Many years ago, in a company far, far away, I transferred into a new department. From the get-go, I liked all of my co-workers, with one exception – his name was “Walt.” Our journey on the road to a productive work relationship was a bumpy one filled with power plays, tension and avoidance.
The story below is not intended to malign Walt. He was a very professional, smart and talented individual. Rather, my goal in telling this tale is to share with you a lesson I learned about setting boundaries.
Shortly after my arrival in the department, tensions began to surface between me and Walt. I suspected that we were engaged in a power struggle of some sort, but for what type of “power?” We were peers and to my way of thinking, we had equal amounts of power within the team structure. Not being a pushover, I felt the struggle and began to push back whenever he tried to get the upper hand.
It all came to a head during one meeting in which Walt and I convened in a conference room to discuss a project we were working on. We had each brought several large reference binders into the room. As we stood up to leave after the meeting, I gathered my armload of materials. It was at this point that Walt picked up his coffee cup and moved, with otherwise empty hands, toward the door. He nodded in the direction of the binders he had carried into the meeting and tossed off, “Hey, grab those books for me, will ya?” and then turned to exit the conference room.
Now, here’s what was going through my head, “I am not your personal assistant, and no, I will NOT pick up your stuff!” Instead, I blurted something only slightly less severe, “What? Are your arms broken?” Walt turned and stammered, “Well, I only….um. Geez!” A tense silence ensued. Then he offered, “I didn’t mean anything by that, I just thought. . .” He trailed off. I countered with, “I think you are perfectly capable of carrying your own stuff back to your office.” Which he in fact did do immediately after I stormed out of the conference room.
I’d love to say that this outburst provided the catalyst for a meaningful conversation between two colleagues about respect and boundaries. In a perfect world, that’s what would have happened, but instead we each acted as if the whole blow-up hadn’t occurred. Yeah, yeah, I know, “avoid the co-worker” isn’t exactly high-quality interpersonal advice. But here’s the upside – I drew a line in the sand. Drawn somewhat clumsily, yes, but drawn nonetheless. Prior to this, either I was inadvertently signaling to Walt that he could push me around or he was testing to see how far he could push me. In either case, from that point on, the power struggles stopped. We were able to work on getting to know each other’s talents and build upon that knowledge to create a more productive working relationship.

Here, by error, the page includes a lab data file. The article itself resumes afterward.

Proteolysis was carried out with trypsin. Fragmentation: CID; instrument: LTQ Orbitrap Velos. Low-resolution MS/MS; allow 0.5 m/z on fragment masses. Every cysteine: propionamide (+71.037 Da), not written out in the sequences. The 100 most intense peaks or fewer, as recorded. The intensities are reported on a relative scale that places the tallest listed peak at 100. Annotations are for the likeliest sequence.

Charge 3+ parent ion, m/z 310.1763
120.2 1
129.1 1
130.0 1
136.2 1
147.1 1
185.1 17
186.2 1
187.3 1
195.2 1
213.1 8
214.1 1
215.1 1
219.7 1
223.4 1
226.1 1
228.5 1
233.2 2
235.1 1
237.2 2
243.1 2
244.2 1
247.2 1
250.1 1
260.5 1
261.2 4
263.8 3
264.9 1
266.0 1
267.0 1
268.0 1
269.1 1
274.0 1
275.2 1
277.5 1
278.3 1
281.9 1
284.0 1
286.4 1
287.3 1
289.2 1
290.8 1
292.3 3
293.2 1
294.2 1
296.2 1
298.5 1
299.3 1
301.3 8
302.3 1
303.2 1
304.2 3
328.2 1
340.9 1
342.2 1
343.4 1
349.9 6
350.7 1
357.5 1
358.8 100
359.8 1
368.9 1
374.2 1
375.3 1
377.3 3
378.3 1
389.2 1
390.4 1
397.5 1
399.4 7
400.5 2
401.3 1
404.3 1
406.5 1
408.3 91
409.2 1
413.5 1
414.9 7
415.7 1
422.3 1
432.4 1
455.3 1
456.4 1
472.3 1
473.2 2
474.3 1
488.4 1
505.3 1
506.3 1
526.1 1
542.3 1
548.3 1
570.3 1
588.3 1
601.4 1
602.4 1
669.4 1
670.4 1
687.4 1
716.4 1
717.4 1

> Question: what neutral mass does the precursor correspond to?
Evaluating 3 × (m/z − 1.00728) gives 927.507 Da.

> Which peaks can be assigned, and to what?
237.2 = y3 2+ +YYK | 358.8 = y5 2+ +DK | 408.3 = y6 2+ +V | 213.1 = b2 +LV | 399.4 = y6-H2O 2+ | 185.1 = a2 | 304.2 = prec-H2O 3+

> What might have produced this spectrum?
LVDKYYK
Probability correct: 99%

Once we stopped trying to prove who was more “powerful” (or smarter or better-liked by the boss or whatever the heck we were trying to prove), we were able to bridge the substantial gap in our affinity for one another. I discovered that Walt and I shared a similar educational background, having even attended the same undergraduate program at the same university. This led to us “talking shop” about human performance technology which in turn helped me learn a bit about Walt and his family.
Did Walt and I end up becoming the best of buddies? No. But we did learn to respect what each other brought to the team and that strengthened our team’s overall performance.
If a colleague is pushing you around, don’t be afraid to draw your own line in the sand. It’s tempting to wait for that “right” time, thinking you need a well-rehearsed, professional spiel in which to present your case. That’s great in a perfect world, but sometimes perfection doesn’t cut it. Sometimes a less-than-perfect yet direct route gets the job done just as well.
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